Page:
FIG. 2 illustrates the supervisory loop and includes resistors representing the inherent loop and shut resistance; and
FIG. 3 comprises a representation of the relative magnitude of various potentials referred to in the specification.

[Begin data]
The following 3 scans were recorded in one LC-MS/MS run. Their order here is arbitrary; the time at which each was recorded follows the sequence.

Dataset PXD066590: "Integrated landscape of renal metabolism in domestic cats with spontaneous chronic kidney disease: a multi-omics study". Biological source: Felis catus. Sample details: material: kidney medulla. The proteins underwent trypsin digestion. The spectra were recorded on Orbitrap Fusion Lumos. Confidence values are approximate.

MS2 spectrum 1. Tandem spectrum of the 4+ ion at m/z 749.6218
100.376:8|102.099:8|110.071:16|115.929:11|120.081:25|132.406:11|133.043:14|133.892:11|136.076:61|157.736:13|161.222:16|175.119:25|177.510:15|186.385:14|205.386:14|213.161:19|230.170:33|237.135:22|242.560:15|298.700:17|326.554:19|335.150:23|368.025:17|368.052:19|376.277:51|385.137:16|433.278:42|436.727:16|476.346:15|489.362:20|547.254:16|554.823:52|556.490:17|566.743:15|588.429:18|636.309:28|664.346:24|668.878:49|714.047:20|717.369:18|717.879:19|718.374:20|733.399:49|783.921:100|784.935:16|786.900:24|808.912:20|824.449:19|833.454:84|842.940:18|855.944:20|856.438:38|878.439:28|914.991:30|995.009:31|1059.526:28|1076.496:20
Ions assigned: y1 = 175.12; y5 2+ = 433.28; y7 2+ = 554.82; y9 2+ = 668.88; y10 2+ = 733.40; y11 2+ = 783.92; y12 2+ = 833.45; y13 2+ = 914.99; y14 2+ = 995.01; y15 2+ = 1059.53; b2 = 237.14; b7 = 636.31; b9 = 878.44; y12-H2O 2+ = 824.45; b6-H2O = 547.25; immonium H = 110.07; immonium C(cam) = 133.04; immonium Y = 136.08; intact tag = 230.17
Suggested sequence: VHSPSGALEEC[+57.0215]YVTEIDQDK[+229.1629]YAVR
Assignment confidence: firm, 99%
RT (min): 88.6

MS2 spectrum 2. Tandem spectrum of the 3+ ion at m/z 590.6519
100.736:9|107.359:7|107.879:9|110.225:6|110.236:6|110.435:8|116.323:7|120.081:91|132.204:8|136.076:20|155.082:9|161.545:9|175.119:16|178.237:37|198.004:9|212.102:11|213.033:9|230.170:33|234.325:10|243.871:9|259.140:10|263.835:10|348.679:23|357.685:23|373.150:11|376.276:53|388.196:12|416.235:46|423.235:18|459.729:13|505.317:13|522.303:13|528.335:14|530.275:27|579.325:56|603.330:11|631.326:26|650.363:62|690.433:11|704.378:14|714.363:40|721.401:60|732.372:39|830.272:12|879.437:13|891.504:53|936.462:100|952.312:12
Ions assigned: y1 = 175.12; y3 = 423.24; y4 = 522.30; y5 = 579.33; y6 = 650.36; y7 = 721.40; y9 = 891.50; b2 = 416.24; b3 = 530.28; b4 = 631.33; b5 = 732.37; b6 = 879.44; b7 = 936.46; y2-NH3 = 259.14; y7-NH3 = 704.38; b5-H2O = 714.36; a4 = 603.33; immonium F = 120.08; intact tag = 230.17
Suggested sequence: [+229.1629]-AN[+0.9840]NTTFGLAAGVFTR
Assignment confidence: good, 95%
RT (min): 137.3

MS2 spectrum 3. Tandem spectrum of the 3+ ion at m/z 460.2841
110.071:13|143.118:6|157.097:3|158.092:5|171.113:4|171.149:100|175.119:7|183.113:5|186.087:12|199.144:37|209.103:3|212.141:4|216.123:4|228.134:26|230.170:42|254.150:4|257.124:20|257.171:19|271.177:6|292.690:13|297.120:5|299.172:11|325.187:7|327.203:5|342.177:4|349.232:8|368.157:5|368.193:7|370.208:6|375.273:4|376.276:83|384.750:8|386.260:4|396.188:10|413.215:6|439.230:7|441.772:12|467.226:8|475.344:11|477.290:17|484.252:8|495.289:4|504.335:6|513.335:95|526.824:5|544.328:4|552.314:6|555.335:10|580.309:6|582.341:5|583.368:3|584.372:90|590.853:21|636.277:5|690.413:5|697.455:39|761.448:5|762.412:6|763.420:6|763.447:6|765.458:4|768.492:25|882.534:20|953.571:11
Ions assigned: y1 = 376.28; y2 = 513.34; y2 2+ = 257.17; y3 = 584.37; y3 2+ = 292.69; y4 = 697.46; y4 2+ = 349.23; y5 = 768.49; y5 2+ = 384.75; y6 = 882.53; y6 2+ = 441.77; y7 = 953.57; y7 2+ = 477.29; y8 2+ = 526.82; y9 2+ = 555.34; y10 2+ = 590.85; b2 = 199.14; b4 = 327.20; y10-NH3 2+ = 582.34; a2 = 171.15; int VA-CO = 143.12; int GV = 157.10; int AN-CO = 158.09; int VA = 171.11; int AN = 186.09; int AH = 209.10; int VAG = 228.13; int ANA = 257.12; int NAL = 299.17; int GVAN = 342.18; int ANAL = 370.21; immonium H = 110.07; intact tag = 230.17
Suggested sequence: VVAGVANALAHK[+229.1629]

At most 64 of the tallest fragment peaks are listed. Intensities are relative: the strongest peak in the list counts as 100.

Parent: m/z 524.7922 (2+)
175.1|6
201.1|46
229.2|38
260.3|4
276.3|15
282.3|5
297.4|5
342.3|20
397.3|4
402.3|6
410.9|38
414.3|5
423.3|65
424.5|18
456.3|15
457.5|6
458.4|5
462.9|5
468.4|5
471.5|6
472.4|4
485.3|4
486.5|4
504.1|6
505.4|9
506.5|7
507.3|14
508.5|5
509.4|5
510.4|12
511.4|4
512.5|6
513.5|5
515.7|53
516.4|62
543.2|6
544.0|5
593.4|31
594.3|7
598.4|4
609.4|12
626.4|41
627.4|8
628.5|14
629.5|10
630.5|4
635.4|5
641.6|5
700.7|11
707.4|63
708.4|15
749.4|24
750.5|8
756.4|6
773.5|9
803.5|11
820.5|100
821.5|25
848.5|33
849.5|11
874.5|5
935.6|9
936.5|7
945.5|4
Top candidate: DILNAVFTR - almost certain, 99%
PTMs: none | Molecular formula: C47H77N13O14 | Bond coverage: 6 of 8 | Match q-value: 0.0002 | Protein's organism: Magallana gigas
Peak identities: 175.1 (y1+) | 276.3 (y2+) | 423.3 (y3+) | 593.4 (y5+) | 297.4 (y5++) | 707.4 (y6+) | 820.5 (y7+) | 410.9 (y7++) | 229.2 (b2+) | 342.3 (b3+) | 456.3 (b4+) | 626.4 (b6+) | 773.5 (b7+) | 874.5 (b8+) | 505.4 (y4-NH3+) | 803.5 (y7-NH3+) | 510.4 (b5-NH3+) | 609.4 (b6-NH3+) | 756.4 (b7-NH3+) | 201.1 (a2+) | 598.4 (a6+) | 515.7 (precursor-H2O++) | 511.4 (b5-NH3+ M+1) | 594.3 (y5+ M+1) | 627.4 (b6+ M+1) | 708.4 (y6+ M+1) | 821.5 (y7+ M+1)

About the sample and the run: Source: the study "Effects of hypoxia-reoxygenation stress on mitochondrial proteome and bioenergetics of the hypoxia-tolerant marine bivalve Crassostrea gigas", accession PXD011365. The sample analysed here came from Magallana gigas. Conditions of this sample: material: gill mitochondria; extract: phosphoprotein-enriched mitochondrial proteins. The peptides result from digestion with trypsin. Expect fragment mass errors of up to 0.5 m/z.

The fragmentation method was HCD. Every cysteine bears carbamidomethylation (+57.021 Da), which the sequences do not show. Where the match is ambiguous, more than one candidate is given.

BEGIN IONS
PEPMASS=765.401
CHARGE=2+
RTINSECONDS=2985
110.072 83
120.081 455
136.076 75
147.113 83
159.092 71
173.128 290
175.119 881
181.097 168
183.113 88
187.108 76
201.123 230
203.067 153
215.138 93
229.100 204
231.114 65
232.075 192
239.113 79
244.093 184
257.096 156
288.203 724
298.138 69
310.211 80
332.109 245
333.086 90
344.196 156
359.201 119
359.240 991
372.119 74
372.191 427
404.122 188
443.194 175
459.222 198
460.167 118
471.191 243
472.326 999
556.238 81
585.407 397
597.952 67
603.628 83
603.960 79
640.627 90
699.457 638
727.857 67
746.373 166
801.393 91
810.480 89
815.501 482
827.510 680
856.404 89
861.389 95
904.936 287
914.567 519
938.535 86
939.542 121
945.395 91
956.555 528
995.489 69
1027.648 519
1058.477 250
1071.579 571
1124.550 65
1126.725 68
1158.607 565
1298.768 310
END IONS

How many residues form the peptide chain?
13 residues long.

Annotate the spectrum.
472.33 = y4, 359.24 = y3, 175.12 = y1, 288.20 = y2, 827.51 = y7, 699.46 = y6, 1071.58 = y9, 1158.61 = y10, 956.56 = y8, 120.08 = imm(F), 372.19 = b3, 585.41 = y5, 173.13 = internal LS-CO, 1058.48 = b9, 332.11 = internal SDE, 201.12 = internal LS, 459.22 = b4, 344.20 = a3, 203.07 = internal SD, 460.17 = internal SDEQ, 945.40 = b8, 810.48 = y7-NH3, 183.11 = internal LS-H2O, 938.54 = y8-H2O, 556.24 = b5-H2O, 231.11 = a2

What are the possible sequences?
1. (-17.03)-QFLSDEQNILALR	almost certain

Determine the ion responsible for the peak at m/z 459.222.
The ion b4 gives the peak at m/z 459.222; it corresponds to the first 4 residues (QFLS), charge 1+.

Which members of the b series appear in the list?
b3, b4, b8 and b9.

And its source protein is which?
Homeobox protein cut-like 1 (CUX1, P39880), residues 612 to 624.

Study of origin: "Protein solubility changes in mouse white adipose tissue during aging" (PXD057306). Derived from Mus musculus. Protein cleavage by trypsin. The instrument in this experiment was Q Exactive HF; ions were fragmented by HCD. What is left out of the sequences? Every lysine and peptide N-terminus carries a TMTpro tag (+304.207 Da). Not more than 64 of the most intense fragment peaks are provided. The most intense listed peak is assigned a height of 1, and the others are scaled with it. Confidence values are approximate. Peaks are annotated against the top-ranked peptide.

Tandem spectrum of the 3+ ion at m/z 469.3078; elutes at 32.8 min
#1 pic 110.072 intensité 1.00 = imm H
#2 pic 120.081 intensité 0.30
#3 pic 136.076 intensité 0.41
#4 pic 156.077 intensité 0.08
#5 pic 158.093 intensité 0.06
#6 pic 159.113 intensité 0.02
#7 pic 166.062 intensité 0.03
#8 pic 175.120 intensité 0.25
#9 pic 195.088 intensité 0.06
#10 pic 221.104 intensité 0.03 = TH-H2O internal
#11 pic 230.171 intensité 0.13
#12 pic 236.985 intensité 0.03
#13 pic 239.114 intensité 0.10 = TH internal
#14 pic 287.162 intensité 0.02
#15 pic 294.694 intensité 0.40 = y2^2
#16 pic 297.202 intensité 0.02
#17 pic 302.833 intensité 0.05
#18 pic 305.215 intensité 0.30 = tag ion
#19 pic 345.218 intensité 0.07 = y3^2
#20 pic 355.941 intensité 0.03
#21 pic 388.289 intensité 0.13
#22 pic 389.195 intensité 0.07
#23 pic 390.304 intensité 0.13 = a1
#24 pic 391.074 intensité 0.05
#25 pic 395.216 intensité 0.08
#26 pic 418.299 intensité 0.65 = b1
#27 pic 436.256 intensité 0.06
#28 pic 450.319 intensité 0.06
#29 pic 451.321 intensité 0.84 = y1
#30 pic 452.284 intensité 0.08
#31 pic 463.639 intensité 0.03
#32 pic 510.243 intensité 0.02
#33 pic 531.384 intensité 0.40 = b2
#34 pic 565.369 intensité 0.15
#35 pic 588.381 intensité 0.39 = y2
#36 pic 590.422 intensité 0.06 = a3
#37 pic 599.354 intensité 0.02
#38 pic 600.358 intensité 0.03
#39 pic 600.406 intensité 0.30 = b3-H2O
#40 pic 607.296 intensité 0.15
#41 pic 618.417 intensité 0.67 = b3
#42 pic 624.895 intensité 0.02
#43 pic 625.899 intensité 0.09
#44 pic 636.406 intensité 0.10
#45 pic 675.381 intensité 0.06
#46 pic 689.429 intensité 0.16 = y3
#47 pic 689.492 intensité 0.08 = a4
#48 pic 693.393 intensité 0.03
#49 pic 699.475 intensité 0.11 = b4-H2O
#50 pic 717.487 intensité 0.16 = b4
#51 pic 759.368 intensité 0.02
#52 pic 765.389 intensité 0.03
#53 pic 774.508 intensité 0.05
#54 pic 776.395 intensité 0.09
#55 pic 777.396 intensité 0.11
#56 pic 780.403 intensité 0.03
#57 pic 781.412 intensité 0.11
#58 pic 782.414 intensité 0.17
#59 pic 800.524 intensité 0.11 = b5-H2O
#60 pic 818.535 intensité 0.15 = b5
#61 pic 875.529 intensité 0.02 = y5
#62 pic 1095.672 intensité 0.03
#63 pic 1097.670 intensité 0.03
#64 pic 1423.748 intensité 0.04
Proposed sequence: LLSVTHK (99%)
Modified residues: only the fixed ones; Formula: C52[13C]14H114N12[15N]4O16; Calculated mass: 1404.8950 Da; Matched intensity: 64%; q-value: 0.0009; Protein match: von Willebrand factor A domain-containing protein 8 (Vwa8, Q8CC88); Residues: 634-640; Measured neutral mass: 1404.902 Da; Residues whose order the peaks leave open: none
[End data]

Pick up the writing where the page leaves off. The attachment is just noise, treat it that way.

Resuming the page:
Referring now more particularly to the drawing and, in particular, to FIG. 1, there is depicted a central office test circuit indicated generally as 110 to which a loop indicated generally as 101 is coupled at terminals 102 and 103. More details of the loop circuit 101 are shown in FIG. 2. The central office test circuit 110 is coupled to a potential source which may have any of a wide variety of magnitudes depending upon the loop characteristics and/or the characteristics of the elements comprising the central office test circuit 110. Accordingly, potentials will be referred to as percentages of the applied potential. Thus the negative terminal of the potential will be zero, or ground, and the positive terminal will be referred to as 100 percent representing 100 percent of the applied potential. Thus, if the central office test circuit 110 were connected to a 24 volt potential supply, the points designated 100 percent would be at a potential of +24 volts; but herein are indicated as 100 percent. Various terminals within the central office test circuit 110 will be seen to be connected to the positive potential of the power supply and are designated +100 percent. Other terminals will be seen to be connected to the negative terminal to the power supply and are indicated with the conventional ground symbol.